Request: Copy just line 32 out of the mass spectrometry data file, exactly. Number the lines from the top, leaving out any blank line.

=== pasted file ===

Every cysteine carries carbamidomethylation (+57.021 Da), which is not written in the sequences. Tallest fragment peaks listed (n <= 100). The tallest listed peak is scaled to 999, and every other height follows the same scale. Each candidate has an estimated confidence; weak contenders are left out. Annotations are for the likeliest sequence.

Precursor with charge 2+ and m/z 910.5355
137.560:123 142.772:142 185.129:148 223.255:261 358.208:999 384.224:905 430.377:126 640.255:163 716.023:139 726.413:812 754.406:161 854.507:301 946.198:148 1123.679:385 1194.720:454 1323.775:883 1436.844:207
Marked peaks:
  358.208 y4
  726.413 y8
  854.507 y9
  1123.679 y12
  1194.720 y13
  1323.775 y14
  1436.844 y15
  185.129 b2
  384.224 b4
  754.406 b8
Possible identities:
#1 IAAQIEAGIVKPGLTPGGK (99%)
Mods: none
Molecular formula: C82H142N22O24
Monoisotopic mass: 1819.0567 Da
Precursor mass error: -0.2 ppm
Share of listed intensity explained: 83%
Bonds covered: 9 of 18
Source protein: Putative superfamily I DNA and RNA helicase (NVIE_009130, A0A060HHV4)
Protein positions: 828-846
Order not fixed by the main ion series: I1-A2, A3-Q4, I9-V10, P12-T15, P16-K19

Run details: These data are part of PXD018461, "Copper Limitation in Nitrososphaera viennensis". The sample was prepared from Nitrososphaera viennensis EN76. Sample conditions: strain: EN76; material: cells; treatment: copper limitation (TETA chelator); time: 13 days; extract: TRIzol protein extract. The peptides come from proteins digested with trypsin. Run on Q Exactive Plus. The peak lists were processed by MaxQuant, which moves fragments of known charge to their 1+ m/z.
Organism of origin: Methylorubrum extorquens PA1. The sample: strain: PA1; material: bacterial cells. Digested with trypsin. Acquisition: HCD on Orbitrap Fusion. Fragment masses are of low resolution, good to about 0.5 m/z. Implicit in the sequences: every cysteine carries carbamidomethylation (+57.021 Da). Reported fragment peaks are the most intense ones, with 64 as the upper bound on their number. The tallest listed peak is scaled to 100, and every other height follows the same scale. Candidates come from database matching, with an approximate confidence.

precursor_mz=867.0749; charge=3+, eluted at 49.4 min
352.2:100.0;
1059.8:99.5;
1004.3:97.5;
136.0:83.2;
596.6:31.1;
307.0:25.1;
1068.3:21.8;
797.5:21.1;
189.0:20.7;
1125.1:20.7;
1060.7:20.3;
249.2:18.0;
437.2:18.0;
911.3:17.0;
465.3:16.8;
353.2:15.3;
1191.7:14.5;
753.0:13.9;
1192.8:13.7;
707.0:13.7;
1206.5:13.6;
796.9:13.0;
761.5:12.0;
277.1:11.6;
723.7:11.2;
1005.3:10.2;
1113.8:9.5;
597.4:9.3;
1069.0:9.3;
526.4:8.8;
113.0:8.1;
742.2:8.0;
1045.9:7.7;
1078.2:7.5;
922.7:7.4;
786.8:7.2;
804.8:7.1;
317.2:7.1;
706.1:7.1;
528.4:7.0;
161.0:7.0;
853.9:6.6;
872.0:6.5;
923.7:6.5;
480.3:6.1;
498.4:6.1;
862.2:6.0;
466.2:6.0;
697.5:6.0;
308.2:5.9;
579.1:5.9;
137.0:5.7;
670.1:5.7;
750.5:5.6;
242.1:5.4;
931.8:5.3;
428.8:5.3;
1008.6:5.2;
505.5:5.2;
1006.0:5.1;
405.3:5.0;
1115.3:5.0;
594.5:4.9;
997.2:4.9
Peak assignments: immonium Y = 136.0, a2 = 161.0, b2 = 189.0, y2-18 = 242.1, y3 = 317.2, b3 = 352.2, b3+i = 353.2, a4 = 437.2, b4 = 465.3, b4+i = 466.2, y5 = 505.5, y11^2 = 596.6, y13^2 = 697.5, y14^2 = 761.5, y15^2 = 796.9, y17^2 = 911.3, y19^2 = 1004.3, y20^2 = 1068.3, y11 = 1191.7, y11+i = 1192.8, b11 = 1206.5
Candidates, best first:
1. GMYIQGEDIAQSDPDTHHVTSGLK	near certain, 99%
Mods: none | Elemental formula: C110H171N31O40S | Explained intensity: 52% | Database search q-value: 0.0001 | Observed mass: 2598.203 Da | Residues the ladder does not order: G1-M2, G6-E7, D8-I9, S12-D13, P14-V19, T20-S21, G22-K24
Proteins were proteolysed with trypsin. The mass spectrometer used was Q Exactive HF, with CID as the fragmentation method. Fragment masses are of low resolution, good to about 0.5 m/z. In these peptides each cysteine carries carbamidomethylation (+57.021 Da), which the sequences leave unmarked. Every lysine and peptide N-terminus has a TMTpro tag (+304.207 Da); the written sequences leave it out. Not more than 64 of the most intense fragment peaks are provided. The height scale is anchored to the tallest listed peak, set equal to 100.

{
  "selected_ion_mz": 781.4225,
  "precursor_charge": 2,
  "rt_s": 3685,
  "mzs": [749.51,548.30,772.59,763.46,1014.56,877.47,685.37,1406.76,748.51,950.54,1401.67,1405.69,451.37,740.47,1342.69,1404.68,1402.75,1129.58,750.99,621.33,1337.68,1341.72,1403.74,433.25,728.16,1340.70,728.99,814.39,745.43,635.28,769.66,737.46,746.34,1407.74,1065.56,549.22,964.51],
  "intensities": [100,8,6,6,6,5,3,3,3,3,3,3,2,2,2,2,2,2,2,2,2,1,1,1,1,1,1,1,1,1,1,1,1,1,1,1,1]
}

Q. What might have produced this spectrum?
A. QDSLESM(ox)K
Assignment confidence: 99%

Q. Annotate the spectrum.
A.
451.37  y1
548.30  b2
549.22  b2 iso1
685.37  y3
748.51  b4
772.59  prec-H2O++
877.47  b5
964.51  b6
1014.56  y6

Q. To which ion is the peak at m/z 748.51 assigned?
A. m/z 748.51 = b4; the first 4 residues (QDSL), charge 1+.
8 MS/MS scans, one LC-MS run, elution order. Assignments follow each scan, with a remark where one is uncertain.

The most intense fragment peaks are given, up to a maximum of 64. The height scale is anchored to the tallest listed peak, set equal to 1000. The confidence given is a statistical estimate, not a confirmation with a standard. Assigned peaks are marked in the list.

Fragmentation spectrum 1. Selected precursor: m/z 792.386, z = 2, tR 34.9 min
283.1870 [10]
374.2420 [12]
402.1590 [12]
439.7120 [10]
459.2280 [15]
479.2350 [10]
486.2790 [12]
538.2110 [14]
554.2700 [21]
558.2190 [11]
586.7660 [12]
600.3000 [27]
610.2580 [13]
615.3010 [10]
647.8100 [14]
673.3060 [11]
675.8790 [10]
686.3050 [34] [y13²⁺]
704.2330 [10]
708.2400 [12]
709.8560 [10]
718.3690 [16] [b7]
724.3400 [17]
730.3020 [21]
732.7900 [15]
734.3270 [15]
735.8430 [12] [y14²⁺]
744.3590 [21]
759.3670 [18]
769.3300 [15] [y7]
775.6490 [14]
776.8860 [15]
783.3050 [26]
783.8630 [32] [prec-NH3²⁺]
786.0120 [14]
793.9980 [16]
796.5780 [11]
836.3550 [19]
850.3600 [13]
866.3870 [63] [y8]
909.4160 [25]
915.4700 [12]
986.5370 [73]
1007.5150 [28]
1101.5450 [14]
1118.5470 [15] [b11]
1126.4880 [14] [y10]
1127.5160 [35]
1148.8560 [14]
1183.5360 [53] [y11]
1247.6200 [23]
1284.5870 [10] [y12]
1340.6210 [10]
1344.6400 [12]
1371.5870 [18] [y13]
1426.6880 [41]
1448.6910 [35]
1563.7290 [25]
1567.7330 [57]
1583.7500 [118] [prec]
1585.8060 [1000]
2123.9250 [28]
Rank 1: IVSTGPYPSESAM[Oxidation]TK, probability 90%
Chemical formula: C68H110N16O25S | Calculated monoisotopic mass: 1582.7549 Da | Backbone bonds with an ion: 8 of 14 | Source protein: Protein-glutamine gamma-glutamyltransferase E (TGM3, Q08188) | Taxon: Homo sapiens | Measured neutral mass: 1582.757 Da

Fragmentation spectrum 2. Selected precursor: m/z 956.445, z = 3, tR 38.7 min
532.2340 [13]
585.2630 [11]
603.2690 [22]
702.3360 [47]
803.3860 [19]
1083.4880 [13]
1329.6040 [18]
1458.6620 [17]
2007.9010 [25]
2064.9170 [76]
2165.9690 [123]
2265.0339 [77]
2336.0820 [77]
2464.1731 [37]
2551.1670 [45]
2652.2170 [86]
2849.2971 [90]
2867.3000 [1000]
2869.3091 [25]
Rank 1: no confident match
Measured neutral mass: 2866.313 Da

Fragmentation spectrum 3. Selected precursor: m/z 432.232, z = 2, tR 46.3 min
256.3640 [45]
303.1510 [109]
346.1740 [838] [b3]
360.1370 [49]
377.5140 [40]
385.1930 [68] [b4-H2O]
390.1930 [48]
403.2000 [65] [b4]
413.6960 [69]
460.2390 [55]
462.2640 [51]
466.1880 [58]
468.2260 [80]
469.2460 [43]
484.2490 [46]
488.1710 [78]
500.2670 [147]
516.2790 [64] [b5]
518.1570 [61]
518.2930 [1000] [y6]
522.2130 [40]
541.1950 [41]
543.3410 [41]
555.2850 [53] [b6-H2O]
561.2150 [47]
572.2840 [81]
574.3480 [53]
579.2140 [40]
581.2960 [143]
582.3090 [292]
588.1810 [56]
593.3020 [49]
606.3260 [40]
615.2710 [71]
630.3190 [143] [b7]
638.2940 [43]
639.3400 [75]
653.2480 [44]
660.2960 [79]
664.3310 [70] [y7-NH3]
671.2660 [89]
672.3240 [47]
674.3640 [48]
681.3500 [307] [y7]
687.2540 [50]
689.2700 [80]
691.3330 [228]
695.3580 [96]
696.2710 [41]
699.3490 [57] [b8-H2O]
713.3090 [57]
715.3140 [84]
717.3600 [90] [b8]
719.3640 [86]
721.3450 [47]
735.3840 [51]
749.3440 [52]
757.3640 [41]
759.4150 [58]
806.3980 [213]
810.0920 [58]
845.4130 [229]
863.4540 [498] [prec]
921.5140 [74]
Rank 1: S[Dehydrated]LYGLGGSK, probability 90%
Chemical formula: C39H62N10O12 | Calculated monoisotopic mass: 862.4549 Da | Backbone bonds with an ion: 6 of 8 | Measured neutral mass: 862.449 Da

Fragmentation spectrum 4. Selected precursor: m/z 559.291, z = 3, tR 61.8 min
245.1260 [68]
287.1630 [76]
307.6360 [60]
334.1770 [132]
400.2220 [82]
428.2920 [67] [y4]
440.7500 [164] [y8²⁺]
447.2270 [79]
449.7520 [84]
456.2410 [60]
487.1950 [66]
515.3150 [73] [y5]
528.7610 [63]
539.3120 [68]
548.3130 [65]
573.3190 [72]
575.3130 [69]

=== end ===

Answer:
136.0:83.2;